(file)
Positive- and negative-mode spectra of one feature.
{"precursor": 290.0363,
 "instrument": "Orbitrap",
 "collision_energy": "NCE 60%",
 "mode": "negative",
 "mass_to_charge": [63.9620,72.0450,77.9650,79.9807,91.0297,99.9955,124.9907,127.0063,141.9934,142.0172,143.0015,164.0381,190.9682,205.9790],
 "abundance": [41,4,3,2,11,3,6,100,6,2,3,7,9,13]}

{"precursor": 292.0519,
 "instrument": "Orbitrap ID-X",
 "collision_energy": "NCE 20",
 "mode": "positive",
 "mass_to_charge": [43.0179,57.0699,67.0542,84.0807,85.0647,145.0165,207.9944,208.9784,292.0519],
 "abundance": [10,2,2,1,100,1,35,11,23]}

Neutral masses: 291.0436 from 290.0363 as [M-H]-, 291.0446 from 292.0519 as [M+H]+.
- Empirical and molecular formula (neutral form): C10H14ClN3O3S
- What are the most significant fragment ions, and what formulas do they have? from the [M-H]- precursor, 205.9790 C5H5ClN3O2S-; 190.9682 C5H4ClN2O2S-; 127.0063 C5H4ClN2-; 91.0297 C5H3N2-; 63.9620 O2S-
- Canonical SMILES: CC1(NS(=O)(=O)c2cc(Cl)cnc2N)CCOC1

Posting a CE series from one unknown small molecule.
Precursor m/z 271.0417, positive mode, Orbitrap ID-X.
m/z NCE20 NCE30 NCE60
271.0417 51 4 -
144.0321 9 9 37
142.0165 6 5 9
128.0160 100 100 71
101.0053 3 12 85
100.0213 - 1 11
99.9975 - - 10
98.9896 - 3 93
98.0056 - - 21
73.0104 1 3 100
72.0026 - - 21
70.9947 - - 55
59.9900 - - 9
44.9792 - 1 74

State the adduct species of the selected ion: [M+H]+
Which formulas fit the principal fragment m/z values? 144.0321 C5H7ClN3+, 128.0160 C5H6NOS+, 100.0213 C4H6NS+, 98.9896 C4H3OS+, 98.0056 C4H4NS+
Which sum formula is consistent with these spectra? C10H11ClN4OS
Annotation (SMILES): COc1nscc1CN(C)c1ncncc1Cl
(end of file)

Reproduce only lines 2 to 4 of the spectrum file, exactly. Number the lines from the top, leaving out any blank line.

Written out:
{"precursor": 290.0363,
 "instrument": "Orbitrap",
 "collision_energy": "NCE 60%",